Linz is world famous for the Linzer torte, which looks like an open jam pie. The torte is filled mainly with raspberry jam or preserves, while the batter, made in part from ground unblanched almonds, is flavored with cinnamon, cloves, and cocoa. The treat is cut in thin wedges and sprinkled with confectioners' sugar. You shouldn't leave Linz without trying a piece.
Café am Park, in the Hotel Schillerpark, Rainerstrasse 2-4 (tel. 0732/6950; tram: 1 or 3), is the hottest and most popular place to go on a Sunday afternoon in Linz. It's a big L-shape room redecorated in 1994 in a streamlined modern style. You can get all the beverages and light snacks you'd expect, as well as wholesome meals priced from 8.50€ to 15€ ($14-$24). It's open daily 6:30am to 11pm.
Café Traxlmayr, Promenade 16 (tel. 0732/773353; www.traxlmayr.at; bus: 26 or 27), has an amazing pre-World War I mystique. This 150-year-old coffeehouse is next to a baroque palace on a wide ornamental boulevard, in a beige-and-brown building. Its outdoor sun terrace is lined with thick privets and geraniums. It even has a fountain in front, designed to resemble a little boy playing with two gurgling fish. Inside, the formally dressed staff scurry around with trays of coffee and cakes. The decor includes 1890s-style round marble tables, big mirrors, and crystal-and-gilt chandeliers. A rack of Austrian and foreign-language newspapers gives this place all the trappings of a Viennese coffeehouse. During cold weather, hot dishes, such as goulash, are served. Elaborate pastries are priced from 3.50€ ($5.60); coffee starts at 3€ ($4.80). It's open Monday to Saturday 10am to 8pm, Sunday 10am to 6pm.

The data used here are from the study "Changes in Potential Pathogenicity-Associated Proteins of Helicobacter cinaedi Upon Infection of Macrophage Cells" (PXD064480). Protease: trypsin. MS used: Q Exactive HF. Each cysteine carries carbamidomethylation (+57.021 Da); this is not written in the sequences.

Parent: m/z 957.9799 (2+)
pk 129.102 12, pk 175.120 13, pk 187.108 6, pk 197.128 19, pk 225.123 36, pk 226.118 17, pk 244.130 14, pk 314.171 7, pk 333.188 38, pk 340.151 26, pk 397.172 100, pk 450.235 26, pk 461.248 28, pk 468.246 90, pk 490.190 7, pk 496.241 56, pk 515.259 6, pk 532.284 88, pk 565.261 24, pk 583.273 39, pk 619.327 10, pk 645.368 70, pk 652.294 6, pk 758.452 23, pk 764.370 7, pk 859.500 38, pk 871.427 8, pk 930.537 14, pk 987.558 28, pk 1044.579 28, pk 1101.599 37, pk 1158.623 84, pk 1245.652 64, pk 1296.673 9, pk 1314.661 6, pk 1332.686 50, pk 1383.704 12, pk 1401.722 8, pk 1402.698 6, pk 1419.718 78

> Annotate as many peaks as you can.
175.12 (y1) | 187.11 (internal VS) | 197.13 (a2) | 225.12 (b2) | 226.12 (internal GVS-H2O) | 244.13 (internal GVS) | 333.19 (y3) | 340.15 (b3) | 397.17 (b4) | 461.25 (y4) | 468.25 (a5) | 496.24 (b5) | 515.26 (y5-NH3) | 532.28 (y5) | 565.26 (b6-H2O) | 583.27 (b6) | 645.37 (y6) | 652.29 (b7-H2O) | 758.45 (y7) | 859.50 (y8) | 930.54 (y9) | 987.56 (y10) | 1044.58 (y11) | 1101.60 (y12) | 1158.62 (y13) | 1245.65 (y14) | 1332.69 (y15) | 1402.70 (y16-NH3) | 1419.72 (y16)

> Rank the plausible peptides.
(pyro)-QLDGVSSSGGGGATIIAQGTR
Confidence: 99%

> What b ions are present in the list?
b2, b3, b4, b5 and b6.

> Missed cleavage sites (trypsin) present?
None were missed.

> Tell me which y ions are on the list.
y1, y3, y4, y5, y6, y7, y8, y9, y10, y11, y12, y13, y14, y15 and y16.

Note: This information was accurate when it was published, but can change without notice. Please be sure to confirm all rates and details directly with the companies in question before planning your trip.